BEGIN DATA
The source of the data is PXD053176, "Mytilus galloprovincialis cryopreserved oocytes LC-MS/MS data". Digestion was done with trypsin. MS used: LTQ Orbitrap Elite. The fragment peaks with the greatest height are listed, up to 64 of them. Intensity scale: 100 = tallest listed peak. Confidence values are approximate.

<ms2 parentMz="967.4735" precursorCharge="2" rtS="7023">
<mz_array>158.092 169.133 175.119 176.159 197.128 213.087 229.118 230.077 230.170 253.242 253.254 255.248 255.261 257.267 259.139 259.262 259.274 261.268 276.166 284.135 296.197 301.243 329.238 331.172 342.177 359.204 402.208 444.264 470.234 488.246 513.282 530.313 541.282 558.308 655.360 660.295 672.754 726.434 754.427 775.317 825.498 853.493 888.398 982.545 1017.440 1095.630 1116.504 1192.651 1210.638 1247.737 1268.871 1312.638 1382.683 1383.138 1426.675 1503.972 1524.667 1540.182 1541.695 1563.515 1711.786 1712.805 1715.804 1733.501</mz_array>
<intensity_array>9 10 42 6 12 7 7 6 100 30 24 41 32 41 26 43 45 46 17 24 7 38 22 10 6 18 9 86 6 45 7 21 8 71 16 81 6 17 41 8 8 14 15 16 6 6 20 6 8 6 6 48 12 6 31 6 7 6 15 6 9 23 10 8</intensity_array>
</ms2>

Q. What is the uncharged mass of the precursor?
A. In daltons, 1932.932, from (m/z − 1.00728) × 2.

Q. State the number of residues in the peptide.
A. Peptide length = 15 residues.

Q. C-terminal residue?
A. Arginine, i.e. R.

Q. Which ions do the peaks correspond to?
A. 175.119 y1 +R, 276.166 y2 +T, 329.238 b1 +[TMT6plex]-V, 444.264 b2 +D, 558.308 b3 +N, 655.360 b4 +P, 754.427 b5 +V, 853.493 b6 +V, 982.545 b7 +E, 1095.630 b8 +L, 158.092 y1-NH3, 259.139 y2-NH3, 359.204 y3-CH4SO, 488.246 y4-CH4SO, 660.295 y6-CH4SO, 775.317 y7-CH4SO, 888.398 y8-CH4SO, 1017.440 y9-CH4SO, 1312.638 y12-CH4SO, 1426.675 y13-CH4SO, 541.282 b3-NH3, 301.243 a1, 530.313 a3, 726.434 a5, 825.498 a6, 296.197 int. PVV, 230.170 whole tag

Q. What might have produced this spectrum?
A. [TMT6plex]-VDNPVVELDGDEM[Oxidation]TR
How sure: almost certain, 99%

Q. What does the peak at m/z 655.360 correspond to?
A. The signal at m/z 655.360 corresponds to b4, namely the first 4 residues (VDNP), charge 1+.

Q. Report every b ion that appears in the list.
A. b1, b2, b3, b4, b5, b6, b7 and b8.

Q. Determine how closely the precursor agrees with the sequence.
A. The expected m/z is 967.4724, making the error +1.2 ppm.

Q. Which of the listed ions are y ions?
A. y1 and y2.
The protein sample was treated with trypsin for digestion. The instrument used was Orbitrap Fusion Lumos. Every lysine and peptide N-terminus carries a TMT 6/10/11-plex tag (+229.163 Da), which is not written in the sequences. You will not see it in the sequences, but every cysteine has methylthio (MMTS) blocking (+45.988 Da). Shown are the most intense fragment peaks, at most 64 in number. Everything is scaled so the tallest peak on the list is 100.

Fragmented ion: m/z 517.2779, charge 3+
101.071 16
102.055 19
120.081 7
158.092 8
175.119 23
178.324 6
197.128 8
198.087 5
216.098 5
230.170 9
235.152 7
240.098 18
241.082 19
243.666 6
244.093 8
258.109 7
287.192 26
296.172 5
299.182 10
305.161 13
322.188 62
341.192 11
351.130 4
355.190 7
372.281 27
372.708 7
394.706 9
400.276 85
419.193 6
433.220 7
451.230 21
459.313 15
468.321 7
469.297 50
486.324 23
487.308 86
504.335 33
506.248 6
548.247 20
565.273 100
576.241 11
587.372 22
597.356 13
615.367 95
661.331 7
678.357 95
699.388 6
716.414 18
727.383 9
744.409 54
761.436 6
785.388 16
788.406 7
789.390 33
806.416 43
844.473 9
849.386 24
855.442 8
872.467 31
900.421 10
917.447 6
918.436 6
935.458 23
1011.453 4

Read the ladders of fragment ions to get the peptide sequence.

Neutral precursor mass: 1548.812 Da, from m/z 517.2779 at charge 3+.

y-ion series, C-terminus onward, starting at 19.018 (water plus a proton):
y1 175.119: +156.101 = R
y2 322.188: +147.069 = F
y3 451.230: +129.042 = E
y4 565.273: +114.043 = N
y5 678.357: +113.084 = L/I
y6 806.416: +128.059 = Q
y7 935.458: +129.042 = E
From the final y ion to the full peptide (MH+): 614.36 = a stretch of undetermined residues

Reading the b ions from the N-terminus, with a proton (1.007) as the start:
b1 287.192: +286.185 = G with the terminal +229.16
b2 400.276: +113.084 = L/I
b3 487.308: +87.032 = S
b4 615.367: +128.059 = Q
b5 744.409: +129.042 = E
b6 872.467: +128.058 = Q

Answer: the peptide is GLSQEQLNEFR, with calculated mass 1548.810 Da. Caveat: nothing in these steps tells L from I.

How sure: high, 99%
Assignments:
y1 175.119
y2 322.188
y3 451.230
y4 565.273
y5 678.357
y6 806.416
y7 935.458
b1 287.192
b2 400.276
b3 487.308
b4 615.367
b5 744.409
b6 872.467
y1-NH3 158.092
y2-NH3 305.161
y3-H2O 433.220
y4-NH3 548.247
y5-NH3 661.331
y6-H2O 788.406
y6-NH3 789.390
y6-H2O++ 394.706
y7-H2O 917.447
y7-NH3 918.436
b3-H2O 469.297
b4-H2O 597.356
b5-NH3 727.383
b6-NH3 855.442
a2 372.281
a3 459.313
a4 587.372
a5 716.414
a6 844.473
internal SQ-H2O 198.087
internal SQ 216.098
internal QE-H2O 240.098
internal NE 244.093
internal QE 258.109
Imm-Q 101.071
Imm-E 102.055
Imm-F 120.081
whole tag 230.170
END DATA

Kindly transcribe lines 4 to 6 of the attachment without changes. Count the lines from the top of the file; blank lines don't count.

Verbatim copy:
<intensity_array>9 10 42 6 12 7 7 6 100 30 24 41 32 41 26 43 45 46 17 24 7 38 22 10 6 18 9 86 6 45 7 21 8 71 16 81 6 17 41 8 8 14 15 16 6 6 20 6 8 6 6 48 12 6 31 6 7 6 15 6 9 23 10 8</intensity_array>
</ms2>

Q. What is the uncharged mass of the precursor?